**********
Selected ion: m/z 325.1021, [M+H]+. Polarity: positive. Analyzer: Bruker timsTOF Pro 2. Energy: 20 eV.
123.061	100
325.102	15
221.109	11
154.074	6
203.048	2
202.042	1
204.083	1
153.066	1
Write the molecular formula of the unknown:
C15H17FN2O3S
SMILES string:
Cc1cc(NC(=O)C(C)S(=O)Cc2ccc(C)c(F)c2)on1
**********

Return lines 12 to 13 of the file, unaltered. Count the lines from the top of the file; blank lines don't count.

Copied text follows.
SMILES string:
Cc1cc(NC(=O)C(C)S(=O)Cc2ccc(C)c(F)c2)on1